Above: Colorful buildings along the canal

Delightful Copenhagen: An Update

Copenhagen is Scandinavia’s most sophisticated city and a world leader in urban innovation and conservation, as well as a delightful place in which to spend some time. At the end of my Danish road trip, I enjoyed a few days at the city’s best hotel, sampled some excellent new restaurants and revisited two favorite museums: the Ny Carlsberg Glyptotek (for sculpture and painting) and Designmuseum Danmark (for decorative art and design). I also paid a visit to the remarkable store and gallery Designer Zoo, which boasts two vast floors of changing exhibits, plus seven active workshops, and is where Danish design and crafts are united under one roof.

I’d last stayed at the 92-room Hotel d’Angleterre in 2014, just after it had completed major renovations, and I was curious to see how things had settled down. The project was a real labor of love for owners Else Marie Remmen and her late husband, Henning. The $70 million makeover involved stripping the building down almost to its 18th-century frame, before re-creating it as a modern luxury hotel. Along the way, there were some wonderful discoveries, like a hidden balcony in the Palm Court and a 100-year-old ballroom with Europe’s largest glass mosaic roof. The main staircase was moved back to the center of the hotel, from where it had unaccountably strayed, and the lobby’s gold dome was restored and polished. Other more-predictable changes included the revamping of the Balthazar Champagne Bar and a wonderful indoor pool with an adjacent spa.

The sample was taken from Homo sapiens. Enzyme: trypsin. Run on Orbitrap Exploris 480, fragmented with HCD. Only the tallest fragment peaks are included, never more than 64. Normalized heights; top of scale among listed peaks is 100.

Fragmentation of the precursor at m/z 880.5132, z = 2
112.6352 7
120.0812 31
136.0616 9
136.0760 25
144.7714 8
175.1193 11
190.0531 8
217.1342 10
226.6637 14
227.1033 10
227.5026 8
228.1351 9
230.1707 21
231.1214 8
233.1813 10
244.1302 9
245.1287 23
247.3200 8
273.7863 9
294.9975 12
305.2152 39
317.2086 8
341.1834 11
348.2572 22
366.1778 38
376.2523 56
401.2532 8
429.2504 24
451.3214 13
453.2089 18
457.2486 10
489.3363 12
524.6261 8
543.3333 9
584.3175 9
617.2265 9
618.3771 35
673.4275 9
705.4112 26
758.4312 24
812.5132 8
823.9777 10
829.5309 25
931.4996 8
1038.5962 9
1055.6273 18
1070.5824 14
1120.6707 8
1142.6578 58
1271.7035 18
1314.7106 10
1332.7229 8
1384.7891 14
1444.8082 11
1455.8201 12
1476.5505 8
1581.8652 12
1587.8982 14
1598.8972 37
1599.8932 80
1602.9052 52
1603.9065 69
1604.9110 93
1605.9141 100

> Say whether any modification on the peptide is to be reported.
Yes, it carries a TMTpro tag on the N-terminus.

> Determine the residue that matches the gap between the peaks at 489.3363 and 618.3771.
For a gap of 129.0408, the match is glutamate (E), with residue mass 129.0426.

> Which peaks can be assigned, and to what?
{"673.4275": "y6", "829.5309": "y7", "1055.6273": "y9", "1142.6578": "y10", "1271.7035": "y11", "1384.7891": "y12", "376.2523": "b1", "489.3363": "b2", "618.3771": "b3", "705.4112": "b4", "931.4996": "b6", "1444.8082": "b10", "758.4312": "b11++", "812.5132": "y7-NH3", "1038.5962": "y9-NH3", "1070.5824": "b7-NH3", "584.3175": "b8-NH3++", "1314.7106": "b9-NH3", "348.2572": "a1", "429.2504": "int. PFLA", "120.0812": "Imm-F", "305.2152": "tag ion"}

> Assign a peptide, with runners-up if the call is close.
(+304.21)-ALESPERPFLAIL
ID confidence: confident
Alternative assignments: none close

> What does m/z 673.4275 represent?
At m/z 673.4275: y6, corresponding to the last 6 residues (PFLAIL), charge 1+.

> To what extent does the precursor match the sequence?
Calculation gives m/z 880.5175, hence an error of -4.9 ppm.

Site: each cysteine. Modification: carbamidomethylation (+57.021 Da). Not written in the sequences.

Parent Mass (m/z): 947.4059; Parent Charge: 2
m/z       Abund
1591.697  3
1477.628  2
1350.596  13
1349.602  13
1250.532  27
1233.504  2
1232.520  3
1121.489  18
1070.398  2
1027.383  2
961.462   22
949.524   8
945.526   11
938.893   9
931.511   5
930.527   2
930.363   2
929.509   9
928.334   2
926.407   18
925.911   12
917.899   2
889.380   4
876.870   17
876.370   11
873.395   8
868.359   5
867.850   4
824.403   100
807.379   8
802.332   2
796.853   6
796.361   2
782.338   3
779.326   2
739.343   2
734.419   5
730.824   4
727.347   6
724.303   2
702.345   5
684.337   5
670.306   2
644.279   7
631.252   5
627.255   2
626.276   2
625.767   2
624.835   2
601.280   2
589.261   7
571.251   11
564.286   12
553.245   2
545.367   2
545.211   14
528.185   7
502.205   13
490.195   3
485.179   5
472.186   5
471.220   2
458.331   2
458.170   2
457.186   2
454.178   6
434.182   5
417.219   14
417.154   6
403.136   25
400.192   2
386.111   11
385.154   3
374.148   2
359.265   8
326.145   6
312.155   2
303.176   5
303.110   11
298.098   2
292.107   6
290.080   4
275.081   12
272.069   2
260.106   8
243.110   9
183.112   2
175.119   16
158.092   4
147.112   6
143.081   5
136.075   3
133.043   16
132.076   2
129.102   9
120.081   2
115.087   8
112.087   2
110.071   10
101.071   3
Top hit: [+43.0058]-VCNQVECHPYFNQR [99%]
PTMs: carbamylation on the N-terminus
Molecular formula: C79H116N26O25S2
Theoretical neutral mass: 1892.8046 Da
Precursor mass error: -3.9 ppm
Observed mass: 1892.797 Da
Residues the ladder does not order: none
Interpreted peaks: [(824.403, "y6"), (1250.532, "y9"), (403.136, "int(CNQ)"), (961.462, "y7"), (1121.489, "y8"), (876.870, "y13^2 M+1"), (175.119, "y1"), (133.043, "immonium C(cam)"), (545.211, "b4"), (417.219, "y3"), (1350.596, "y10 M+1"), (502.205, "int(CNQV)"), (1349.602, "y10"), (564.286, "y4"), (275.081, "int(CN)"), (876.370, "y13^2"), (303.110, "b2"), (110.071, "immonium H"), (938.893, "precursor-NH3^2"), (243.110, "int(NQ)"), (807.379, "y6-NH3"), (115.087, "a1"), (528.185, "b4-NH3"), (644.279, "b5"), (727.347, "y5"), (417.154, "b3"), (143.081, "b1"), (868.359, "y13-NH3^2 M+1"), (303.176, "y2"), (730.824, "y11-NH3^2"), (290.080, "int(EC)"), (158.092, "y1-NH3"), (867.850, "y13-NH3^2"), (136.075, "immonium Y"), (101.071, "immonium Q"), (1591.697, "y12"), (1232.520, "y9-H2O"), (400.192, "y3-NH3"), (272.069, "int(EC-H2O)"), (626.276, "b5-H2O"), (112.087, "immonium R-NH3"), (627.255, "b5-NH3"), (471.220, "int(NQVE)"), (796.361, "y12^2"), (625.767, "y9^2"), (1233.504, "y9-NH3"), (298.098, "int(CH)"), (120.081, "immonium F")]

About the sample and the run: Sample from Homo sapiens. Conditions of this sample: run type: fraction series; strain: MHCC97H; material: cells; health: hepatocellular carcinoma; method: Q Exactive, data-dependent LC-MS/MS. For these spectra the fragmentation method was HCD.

After an efficient and gracious check-in, we were escorted up to our Deluxe One-bedroom Suite, which had a light, bright and spacious sitting room with a purple velvet couch, taupe wall-to-wall carpeting and steel-gray brocade drapes at the pair of French doors that led to a long private terrace. A bouquet of roses in a crystal vase ornamented the coffee table. The bed came with twin duvets and two triple sets of pillows, while the bedroom provided a walk-in wardrobe and lots of built-in cupboards. The bath was equipped, perhaps surprisingly, with a combination tub and shower, plus two sinks set in a white-marble counter. Our stay at the Hotel d’Angleterre was a delight from beginning to end, but one highlight was a superb lunch at the Michelin one-star Marchal. (On no account miss the squid with oysters and caviar.)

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Above: Colorful buildings along the canal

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The Legoland That Started It All: Legoland Billund The Tranquil Charm of Denmark’s Countryside Denmark Museums